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Hagiwara Lab

Former Professor, Dr. Masatoshi HAGIWARA, and his group members moved to Kyoto University in summer, 2010.


Dr. Hagiwara is now a professor of the Dept Anatomy and Developmental Biology, Kyoto University Graduate School of Medicine, Kyoto, Japan.
Here is a summary of researches that former Professor Hagiwara led in TMDU.

Regulating mechanism of alternative splicing and its physiological function during the development of mouse brain

In the brain, many important molecules are regulated their structures and functions with this system, like signaling receptors, cell adhesion molecules, transcription factors, and so on. This mechanism contributes to the functional complexity and high performance of the mammalian brain through making divergent protein subsets from small number of genes. Also many neuronal diseases are caused by the mis-regulation of alternative splicing, i.e.; neurodegenerative disease, mental disorder, neuron-muscular dystrophy, or brain tumors. However, the mechanism of gene-, cell-, organ-, developmental stage-, and brain structure-specific regulation of alternative splicing is still mostly unknown.

We are developing a monitoring system of alternative splicing during the development of the brain using a fluorescent-based reporter vector system, and revealing their dynamism in single cell resolution (PLos ONE, 2010). With this system, we screen and select molecules that are essential for regulating alternative splicing, and exam their biological function during development (Fig. 2). This project will reveal the regulating mechanism of alternative splicing and its important roles from in vitro to in vivo.

mRNA splicing regulation and virus infection

Although the viral genome is often quite small, it encodes a broad series of proteins. The virus takes advantage of the host-RNA-processing machinery to provide the alternative splicing capability necessary for the expression of this proteomic diversity. Serine-arginine-rich (SR) proteins and the kinases that activate them are central to this alternative splicing machinery. We originally developed SR protein phosphorylation inhibitor 340 (SRPIN340), which preferentially inhibits SRPK1 and SRPK2. SRPIN340 suppressed propagation of HIV, herpes simplex virus (HSV) type 1 and 2, Sindbis virus, SARS virus, and cytomegalovirus. These observations have led us to apply SRPIN340 to an antiviral drug. We are also going forward synthesis of series of SRPIN derivatives and testing the effect of these compounds on viral replication. Some SRPIN compounds dramatically inhibit the replication of hepatitis C virus, influenza virus, and Dengue virus.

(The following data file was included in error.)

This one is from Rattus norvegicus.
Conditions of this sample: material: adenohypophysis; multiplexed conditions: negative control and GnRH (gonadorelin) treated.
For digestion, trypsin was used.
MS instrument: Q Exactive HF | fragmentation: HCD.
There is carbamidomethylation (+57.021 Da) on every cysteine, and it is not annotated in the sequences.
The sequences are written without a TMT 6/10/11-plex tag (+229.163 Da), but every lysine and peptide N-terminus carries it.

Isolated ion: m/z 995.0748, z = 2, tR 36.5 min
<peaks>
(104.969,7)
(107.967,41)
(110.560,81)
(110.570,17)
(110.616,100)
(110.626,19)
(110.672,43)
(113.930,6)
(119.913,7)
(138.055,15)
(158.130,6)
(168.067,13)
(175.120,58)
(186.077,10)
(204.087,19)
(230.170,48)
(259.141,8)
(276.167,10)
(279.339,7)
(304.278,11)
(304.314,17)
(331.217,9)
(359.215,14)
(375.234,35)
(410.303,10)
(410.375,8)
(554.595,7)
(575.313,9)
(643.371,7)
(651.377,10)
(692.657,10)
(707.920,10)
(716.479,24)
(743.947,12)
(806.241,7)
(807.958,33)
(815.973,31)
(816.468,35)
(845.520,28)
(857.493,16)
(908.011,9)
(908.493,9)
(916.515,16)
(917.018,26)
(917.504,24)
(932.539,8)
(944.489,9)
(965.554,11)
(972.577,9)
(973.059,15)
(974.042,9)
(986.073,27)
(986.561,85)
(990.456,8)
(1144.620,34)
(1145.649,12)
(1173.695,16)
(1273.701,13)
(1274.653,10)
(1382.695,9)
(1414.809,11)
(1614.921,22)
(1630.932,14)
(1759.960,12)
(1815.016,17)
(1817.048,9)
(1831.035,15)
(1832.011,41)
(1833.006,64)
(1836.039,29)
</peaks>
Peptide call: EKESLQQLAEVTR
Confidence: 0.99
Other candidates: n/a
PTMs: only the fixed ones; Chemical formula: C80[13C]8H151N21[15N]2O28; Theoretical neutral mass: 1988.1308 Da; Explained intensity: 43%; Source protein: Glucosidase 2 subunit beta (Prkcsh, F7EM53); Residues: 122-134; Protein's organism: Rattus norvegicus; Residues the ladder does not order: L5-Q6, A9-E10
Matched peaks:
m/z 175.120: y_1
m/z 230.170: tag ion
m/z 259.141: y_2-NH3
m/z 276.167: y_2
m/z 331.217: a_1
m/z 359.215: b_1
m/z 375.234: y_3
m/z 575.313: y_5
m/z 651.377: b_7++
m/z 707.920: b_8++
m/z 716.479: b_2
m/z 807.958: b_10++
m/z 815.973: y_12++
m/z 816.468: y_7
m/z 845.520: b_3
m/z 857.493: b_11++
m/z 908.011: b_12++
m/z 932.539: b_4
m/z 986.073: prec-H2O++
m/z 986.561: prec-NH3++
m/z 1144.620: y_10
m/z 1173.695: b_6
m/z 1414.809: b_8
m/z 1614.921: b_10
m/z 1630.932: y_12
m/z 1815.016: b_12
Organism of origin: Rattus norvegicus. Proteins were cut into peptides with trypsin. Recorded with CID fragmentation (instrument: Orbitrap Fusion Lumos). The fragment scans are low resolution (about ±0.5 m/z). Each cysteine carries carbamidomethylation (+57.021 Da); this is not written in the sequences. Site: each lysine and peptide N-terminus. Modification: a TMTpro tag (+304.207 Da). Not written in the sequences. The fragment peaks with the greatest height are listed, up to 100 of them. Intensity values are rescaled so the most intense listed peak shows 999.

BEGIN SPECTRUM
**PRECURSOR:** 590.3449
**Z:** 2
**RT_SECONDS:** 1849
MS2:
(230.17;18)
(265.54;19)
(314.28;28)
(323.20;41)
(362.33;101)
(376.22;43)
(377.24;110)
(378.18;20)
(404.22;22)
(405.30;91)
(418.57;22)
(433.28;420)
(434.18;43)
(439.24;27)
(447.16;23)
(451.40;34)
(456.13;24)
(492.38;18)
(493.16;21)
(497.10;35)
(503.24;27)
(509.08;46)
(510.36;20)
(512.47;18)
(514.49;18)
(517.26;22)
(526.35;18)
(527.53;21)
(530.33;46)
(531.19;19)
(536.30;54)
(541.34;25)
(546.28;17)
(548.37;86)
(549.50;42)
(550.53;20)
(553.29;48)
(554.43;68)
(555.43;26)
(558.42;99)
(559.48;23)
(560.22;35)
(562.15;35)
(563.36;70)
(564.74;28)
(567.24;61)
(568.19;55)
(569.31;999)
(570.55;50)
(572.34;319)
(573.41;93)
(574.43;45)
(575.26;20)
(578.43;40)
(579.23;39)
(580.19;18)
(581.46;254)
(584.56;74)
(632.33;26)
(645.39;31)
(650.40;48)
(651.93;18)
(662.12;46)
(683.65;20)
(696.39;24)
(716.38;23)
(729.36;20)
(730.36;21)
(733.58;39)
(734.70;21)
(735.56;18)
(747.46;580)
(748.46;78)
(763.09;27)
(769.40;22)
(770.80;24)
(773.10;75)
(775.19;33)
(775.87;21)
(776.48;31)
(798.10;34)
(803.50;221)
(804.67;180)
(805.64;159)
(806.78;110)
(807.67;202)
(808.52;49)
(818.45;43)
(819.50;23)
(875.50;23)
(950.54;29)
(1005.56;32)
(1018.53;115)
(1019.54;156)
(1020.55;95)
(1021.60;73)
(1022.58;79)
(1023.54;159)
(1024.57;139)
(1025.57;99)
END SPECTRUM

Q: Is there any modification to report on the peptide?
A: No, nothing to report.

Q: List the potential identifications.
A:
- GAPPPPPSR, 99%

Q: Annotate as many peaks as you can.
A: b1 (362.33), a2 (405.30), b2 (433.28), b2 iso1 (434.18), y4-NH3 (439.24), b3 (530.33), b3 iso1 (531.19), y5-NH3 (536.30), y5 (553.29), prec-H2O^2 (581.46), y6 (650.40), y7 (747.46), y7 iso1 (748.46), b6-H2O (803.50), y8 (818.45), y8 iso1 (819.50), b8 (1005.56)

Furthermore, we showed herpesvirus protein ICP27 changes the alternative splicing of promyelocytic leukemia protein (PML) pre-mRNA to affect virus replication (NAR, 2009). Our paper is first report showing the relationship between virus replication and host alternative splicing in detail.

Development of Novel Specific Inhibitors of "PSYCHIK" Family Kinases and their Potentials as Pharmaceutical Drugs

We have previously reported the development of SRPIN340, a specific inhibitor of SR protein kinase (SRPK) family, and, TG003, a specific inhibitor of cdc2-like kinase (Clk) family. To date, they are the only specific inhibitors for SRPK and Clk, respectively. Significantly, we also proved that SRPIN340 is a potent anti-viral agent.

We are further developing novel inhibitors of other protein kinase families that are phylogenetically related to SRPK and Clk. SRPK family and Clk family are closely related protein kinase families, and they constitute a larger family of phylogenetically related protein kinases together with dual-specificity tyrosine-(Y)-phosphorylation regulated kinase (DYRK) family, Homeodomain interacting protein kinase (HIPK) family, and human pre-messenger RNA processing 4 protein kinase (PRP4). We propose to call the entire family as PSYCHIK family (PRP4, SRPK, DYRK, Clk, HIPK Family). These kinases are suggested to play important physiological roles including development and normal functioning of central nervous system, regulation of apoptosis, and pre-mRNA splicing.

We focus on PSYCHIK family members as targets for discovery of specific inhibitors, and indeed some novel specific inhibitors have been obtained.

We have characterized the new compounds through 1) in vitro assays, 2) in cell functional assays, 3) X-ray crystallography, and 4) whole embryo development assay. The findings demonstrated that the compounds are not only useful biological tools, but are potential drug seeds for hitherto untreatable diseases (Nat Commun, 2010).

Splicing regulation and stress response

Cells are often exposed to circumstance changes and various kinds of stresses such as canceration, viral infection, hypoxia condition, heat shock and radical toxicity. As reported by many researchers, various kinds of genes are regulated their expressions and functions by stress-responsive change of alternative splicing. However, the mechanisms underlying the stress-dependent splicing regulations are poorly understood. In order to reveal the molecular mechanisms, we utilize our splicing reporter system with model genes, whose splicing patterns are affected by several stress conditions.

Under stress condition, processes of gene expression such as transcription, pre-mRNA processing and translation are suppressed to avoid production of abnormal proteins. We found a novel mode of splicing promoted under stress conditions, when conventional splicing is generally arrested, and that a gene undergoes this stress-induced splicing serves to quick recovery of the cell after stress removal.